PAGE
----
On the guarded gates of the governor’s workplace, the place we had been as a consequence of meet the native Taliban chief, we had been made to attend whereas our autos had been cleared for entry. As soon as inside, an unfinished mosque and curated gardens led to the guesthouse on the far finish of the large compound. From the soccer stadium subsequent door, we might hear echoes of speeches and hymns – all a part of a victory celebration on the day the US forces withdrew from the nation.
As we made our technique to the stadium, climbing rickety guard ladders, the fiery speeches and pledges by Taliban leaders to determine a corruption-free Afghanistan grew louder. They described a rustic that cares for its folks and a system which favours the oppressed over the highly effective to the few hundred or so, principally Taliban supporters and sympathisers, who had gathered to take heed to them.
However these are phrases the Afghan folks have heard earlier than – from their “democratic” rulers and the Taliban earlier than them. The folks of Jalalabad say they simply need peace and a return to the times of excellent enterprise.
The celebration ended shortly, and as quickly because the Taliban cleared the bottom, males and boys in soccer shorts began the observe on the well-maintained pitch. It was an fascinating juxtaposition, maybe of a extra tolerant Afghanistan the place shorts-wearing footballers maintain the foreground as gun-toting Taliban fighters fade into the space.
On the stadium, we met Ihsanullah Rashidi, who was in his 20s and enthusiastic about what he believed to be the nation’s newfound safety. “Now everybody could be very blissful as now we have a peaceable Afghanistan and nobody is stopping us from saying something on social media,” he defined. Since then Taliban fighters have whipped journalists and damaged up protests with violent crowd dispersal techniques.
A lot of the Taliban leaders we spoke to had been content material with the progress that they had made two weeks after coming to energy and had been targeted on safety and rooting out corruption. Mohammed Hanif is the person answerable for the Info and Tradition Directorate for Nangarhar province. “There’s peace now in Nangarhar province,” he advised us from his workplace in downtown Jalalabad. “Everybody feels safe, which has inspired them to proceed with their enterprise. Earlier that wasn’t potential and other people used to shut their retailers earlier than sundown as they had been afraid of being robbed and killed. However now retailers are open until midnight and individuals are blissful.”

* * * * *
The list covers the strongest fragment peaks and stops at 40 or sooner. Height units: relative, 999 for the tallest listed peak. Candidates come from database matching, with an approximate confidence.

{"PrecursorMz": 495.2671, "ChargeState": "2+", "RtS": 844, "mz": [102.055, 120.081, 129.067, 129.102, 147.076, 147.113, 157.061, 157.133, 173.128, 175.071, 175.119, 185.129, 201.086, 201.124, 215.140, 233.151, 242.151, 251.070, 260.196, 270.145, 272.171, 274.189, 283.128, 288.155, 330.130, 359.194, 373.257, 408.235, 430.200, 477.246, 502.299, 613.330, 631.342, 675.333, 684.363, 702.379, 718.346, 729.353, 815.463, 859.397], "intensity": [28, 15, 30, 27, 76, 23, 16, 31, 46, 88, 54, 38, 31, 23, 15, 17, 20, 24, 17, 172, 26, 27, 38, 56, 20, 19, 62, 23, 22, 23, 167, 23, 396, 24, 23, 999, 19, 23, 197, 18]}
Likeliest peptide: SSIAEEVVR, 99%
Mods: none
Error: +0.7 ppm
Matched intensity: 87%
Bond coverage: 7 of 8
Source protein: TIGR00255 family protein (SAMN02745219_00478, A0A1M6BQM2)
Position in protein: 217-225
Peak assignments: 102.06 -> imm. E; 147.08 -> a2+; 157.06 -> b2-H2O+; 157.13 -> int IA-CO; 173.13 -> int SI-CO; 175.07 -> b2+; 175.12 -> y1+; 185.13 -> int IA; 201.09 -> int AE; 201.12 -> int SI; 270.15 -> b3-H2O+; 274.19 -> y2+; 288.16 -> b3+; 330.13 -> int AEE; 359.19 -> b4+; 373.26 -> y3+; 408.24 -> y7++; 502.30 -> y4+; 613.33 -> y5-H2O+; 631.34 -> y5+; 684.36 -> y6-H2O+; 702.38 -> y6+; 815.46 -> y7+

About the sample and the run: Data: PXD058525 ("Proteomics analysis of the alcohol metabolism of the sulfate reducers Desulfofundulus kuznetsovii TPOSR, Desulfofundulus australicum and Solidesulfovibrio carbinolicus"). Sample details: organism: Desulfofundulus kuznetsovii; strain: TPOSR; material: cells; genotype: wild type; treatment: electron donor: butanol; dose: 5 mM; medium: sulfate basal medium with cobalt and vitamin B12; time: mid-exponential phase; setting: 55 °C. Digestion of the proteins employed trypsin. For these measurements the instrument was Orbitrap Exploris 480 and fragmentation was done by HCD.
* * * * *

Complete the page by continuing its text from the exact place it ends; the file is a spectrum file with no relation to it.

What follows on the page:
The streets had been buzzing because the solar set on our first day in Afghanistan. However at Jalalabad’s predominant market, avenue meals vendor Mullah Shafiullah had been struggling to draw clients for his normally bestselling Aash, a preferred noodle and ice cream dish. “We’re all blissful that there’s peace however all of us are involved about our enterprise as there may be hardly any exercise,” he confided. “Individuals are struggling. Taliban should do one thing and will join with neighbouring nations to enhance commerce.”
I used to be puzzled, if the Taliban actually had not completed something flawed in two weeks, why had been folks so afraid of them? One Taliban commander provided an evidence. About 60,000 troopers from Nangarhar province had died preventing the Taliban within the final 20 years; it can take time for his or her households to consider that the group just isn’t out for revenge, he defined. I couldn’t corroborate that quantity because the Afghan military has withered away and the troopers who surrendered are staying of their properties.
The place are the ladies?
So too are many Afghan ladies. There have been fewer ladies on the streets and the lads we spoke to stated it was as a consequence of an inherent worry of the Taliban. The brand new rulers say the ladies are afraid due to false propaganda and a 20-year-old picture of the group’s brutality.
At Nangarhar Regional Hospital, we met the workforce answerable for working it; the identical individuals who had been there earlier than the Taliban took over. Dr Nargas Talash agreed to see us within the ladies’s ward, which is normally a no-go space for males. “We had been very afraid of Taliban after they took over as we thought they would be the similar brutal Taliban now we have seen 20 years in the past,” she defined. “However now we’re extra snug with them. They got here and gave assurances to get again to work with none points and thank God they’re supportive.”
However her colleague, Dr Rubina Stanakzai, was not satisfied. Talking from her workplace, she was fearful. “In two weeks, we haven’t seen something dangerous however I can inform you that they don’t have folks of excessive calibre and expertise. In the event that they need to govern the nation, they must have high-quality people who find themselves true to the nation,” she stated. “Now, their rule reminds us of the outdated time. We keep in mind they blew up our properties and killed our brothers in entrance of us – how am I purported to belief them?
“What we’re afraid of is duality of individuals in spiritual garb and devils beneath. What we don’t want is them destroying our financial system and our sisters and moms pressured to beg within the streets. We have now no points with the Taliban, we would like them to safeguard the assets of the nation. We’re additionally Muslims. Allah isn’t just theirs – He’s ours as effectively. They don’t have a particular contract with God.”